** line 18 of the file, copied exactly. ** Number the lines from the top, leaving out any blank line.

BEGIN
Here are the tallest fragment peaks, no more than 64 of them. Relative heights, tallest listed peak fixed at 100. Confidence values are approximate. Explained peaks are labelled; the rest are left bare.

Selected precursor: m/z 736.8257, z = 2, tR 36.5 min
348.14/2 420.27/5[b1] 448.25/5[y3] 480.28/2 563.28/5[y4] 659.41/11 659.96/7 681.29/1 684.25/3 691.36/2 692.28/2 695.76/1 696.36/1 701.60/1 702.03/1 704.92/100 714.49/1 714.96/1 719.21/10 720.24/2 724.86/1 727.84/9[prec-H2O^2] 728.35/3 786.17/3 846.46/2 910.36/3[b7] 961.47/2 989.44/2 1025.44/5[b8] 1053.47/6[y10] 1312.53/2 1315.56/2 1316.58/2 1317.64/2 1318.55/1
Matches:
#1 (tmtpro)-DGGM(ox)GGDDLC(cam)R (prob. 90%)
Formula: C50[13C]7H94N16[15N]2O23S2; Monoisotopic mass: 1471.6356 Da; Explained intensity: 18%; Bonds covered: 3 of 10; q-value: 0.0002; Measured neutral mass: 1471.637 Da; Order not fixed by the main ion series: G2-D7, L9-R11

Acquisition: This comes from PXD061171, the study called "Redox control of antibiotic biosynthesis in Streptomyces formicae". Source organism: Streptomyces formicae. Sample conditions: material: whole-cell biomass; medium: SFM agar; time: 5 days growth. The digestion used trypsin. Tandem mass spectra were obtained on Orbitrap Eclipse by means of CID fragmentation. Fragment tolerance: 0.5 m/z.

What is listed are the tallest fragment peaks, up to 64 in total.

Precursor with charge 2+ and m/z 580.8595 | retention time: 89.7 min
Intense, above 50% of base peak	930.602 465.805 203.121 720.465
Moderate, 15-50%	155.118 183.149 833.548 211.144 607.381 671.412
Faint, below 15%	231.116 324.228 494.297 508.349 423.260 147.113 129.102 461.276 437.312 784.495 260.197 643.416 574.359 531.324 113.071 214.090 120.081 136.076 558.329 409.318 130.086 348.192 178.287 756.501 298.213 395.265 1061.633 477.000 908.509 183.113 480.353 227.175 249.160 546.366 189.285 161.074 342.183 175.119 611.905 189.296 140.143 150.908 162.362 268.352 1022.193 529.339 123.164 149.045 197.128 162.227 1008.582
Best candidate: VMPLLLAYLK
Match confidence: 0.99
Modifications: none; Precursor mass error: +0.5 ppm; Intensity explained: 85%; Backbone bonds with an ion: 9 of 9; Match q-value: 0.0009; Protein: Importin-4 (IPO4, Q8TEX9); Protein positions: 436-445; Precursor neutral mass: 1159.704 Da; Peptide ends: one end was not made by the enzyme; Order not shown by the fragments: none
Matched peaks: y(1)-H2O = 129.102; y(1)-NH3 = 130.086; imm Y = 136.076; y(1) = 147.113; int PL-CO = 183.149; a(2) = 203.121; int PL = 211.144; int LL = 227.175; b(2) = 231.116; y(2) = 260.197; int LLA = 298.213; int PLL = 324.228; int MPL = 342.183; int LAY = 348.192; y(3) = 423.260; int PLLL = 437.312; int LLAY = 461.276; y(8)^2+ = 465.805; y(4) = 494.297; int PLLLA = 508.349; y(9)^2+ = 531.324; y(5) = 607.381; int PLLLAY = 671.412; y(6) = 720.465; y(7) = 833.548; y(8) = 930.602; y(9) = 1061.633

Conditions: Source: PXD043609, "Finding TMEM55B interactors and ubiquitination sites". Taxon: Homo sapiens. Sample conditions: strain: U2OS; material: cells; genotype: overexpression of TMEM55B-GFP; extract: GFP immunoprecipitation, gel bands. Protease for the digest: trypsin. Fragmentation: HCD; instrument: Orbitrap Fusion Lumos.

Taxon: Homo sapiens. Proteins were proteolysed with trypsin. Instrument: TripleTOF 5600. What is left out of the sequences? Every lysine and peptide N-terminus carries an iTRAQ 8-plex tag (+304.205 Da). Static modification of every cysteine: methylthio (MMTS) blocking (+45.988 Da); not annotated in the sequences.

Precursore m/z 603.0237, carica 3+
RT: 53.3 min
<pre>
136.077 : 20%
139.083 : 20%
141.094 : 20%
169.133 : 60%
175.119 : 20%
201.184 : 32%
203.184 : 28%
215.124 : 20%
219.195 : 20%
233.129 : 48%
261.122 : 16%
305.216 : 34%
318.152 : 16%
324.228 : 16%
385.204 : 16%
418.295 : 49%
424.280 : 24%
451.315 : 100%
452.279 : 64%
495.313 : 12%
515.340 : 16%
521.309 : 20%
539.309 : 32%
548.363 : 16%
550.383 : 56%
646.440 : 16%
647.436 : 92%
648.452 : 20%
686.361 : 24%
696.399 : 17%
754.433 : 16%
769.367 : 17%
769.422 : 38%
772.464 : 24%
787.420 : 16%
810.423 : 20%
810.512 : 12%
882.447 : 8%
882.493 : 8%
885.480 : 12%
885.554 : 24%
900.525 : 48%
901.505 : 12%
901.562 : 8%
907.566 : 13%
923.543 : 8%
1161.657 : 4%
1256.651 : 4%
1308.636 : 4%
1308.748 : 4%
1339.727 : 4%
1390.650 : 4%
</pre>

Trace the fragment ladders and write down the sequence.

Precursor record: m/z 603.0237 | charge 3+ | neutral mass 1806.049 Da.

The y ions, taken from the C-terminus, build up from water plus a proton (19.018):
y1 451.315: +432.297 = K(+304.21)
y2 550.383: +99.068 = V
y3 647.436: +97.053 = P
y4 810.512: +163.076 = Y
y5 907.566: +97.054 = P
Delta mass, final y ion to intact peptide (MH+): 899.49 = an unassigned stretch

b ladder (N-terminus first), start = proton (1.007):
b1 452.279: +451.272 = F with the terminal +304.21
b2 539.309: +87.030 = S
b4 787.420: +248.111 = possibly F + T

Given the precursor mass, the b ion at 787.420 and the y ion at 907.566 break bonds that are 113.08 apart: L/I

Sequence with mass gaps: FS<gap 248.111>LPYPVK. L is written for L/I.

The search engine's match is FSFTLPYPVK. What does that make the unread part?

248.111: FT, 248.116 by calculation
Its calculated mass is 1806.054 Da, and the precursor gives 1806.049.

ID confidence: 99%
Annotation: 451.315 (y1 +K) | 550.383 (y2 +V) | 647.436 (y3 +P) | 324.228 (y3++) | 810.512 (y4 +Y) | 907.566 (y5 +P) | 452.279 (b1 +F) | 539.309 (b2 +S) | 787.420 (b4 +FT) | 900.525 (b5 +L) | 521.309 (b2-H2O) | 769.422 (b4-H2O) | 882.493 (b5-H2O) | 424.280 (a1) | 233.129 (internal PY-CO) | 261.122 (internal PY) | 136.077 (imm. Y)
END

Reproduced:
Taxon: Homo sapiens. Proteins were proteolysed with trypsin. Instrument: TripleTOF 5600. What is left out of the sequences? Every lysine and peptide N-terminus carries an iTRAQ 8-plex tag (+304.205 Da). Static modification of every cysteine: methylthio (MMTS) blocking (+45.988 Da); not annotated in the sequences.